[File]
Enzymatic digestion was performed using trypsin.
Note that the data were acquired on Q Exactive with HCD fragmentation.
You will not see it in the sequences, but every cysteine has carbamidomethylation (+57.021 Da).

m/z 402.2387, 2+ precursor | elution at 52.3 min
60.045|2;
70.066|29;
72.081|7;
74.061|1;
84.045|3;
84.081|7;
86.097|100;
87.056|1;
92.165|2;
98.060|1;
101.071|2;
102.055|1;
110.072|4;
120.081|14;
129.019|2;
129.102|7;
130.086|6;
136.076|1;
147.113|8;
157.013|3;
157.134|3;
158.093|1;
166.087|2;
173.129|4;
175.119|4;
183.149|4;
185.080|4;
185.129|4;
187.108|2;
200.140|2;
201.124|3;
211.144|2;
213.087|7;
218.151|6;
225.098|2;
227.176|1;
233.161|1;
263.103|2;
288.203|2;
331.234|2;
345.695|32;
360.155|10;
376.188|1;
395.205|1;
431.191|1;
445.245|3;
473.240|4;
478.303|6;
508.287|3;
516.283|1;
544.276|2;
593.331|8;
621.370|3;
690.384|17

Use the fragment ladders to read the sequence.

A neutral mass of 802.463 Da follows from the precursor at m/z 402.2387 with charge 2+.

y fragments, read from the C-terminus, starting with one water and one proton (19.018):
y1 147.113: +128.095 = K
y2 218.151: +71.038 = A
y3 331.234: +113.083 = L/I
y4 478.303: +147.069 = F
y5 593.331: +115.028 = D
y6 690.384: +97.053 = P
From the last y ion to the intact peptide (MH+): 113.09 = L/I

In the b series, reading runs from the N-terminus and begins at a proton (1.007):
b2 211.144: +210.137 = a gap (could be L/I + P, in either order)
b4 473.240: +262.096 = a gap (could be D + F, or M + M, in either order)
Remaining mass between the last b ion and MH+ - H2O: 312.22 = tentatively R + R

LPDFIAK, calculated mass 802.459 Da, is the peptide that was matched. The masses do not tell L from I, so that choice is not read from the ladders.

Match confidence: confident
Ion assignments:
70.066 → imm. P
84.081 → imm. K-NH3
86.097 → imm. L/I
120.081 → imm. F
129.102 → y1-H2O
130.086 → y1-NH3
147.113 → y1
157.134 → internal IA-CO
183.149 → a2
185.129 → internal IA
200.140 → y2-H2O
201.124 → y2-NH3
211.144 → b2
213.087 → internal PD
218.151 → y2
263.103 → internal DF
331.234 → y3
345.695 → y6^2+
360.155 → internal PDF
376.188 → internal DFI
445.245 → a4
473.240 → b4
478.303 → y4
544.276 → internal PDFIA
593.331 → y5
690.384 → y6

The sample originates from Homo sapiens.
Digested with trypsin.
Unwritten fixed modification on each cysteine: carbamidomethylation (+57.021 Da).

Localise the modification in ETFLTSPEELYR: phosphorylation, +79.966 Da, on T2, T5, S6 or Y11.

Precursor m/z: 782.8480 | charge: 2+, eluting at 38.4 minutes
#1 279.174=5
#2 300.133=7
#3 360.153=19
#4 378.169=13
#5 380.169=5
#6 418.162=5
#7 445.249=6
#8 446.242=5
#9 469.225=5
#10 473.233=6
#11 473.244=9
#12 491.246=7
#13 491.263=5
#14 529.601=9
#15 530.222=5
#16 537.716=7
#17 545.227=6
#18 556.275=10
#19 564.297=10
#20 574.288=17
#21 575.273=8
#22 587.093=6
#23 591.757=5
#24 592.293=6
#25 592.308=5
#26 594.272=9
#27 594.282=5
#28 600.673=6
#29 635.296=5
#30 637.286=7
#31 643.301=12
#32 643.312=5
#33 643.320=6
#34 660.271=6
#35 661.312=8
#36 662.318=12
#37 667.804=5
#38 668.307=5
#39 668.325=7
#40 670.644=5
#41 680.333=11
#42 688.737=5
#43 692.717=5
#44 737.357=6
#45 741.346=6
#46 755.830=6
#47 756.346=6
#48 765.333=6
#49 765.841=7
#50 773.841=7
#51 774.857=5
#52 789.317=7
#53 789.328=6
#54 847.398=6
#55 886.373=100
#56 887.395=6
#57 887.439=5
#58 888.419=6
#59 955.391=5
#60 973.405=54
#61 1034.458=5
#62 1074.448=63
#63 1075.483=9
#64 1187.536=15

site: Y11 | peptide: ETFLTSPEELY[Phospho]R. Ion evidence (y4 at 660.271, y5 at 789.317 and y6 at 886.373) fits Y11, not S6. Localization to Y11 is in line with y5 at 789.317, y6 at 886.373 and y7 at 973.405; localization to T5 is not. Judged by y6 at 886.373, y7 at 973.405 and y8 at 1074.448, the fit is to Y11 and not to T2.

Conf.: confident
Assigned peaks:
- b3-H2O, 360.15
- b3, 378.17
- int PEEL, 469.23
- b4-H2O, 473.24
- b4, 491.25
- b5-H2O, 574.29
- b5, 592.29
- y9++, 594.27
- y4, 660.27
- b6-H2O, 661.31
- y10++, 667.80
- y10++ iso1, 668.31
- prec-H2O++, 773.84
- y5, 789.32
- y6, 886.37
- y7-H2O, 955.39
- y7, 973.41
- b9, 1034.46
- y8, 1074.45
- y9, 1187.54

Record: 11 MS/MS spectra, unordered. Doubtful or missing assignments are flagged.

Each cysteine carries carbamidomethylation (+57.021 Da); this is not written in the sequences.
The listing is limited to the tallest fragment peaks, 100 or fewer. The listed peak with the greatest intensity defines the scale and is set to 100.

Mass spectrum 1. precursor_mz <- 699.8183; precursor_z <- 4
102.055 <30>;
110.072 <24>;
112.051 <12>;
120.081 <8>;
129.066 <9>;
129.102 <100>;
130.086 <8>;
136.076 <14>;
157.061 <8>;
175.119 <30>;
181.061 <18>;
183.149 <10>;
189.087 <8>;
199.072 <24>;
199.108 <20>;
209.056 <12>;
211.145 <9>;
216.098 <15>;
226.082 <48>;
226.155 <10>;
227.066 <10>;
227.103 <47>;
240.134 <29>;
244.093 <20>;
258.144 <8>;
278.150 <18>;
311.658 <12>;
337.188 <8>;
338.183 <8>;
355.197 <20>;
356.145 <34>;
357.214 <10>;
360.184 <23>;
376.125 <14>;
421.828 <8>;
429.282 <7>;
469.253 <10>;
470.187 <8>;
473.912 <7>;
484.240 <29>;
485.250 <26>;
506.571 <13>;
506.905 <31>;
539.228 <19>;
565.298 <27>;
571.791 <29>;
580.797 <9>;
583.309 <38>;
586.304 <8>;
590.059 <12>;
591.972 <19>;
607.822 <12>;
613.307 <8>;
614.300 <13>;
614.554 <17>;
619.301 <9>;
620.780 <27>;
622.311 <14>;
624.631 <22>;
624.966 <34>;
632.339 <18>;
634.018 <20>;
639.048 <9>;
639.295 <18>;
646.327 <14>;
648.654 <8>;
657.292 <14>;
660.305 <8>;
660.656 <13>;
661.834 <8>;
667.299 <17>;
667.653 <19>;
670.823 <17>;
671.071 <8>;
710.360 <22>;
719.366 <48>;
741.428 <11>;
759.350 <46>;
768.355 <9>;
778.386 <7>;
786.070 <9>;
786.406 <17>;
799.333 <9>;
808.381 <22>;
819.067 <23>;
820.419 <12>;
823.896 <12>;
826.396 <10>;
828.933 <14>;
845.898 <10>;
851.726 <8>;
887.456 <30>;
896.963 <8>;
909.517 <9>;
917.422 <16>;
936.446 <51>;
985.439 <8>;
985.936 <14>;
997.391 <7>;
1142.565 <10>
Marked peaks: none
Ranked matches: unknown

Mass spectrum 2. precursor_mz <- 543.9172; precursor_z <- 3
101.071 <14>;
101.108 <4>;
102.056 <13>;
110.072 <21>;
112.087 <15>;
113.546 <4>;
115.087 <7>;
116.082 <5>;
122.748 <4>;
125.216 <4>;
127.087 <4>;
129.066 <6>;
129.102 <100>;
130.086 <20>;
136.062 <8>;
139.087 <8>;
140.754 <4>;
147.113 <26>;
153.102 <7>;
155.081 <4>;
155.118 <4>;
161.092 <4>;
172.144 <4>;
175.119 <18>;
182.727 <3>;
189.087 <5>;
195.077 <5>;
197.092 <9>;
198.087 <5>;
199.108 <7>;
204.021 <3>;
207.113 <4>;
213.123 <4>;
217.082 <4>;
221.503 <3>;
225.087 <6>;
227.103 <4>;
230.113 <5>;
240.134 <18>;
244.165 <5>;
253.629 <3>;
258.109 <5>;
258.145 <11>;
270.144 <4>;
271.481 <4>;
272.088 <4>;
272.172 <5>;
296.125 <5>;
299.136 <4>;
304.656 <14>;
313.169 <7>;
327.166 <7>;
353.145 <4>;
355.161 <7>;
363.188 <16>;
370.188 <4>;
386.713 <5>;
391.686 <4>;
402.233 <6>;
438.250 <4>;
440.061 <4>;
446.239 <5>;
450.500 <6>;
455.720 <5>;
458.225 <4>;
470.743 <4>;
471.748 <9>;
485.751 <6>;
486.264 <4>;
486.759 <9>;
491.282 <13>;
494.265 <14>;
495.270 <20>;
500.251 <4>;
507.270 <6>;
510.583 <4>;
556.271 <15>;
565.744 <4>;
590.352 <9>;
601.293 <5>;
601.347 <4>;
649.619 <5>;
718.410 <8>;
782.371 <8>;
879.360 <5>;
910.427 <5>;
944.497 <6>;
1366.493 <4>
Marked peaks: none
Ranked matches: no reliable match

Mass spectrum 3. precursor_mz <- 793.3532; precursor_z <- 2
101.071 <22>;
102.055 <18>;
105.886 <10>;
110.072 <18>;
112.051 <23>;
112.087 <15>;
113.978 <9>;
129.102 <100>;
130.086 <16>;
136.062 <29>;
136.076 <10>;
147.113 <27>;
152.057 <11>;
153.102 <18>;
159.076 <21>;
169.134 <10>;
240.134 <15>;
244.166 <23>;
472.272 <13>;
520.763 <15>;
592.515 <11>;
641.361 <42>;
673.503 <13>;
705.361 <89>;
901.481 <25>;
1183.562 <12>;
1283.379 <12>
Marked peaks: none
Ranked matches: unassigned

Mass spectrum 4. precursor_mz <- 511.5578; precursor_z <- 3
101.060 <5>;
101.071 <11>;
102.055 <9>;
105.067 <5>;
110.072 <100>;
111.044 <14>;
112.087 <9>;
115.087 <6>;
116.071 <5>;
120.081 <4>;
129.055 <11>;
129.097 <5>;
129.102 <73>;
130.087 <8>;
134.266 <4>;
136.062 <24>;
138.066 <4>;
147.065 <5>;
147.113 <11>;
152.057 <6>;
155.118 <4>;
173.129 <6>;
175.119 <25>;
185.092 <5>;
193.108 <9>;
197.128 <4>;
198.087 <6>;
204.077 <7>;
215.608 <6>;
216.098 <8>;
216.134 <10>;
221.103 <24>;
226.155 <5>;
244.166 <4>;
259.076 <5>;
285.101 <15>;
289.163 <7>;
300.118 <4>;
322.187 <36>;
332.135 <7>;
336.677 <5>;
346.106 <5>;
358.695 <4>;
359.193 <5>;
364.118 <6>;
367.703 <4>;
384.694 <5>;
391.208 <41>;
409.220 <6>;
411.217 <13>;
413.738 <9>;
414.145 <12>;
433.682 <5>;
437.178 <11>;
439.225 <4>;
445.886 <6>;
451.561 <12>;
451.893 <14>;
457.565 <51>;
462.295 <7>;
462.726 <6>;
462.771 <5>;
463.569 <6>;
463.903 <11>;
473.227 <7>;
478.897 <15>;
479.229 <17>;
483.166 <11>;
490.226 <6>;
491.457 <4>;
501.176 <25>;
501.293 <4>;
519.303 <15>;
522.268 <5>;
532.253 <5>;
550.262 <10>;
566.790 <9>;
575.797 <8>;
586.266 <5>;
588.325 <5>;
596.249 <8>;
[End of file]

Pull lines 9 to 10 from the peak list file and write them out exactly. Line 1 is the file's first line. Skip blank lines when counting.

84.045|3;
84.081|7;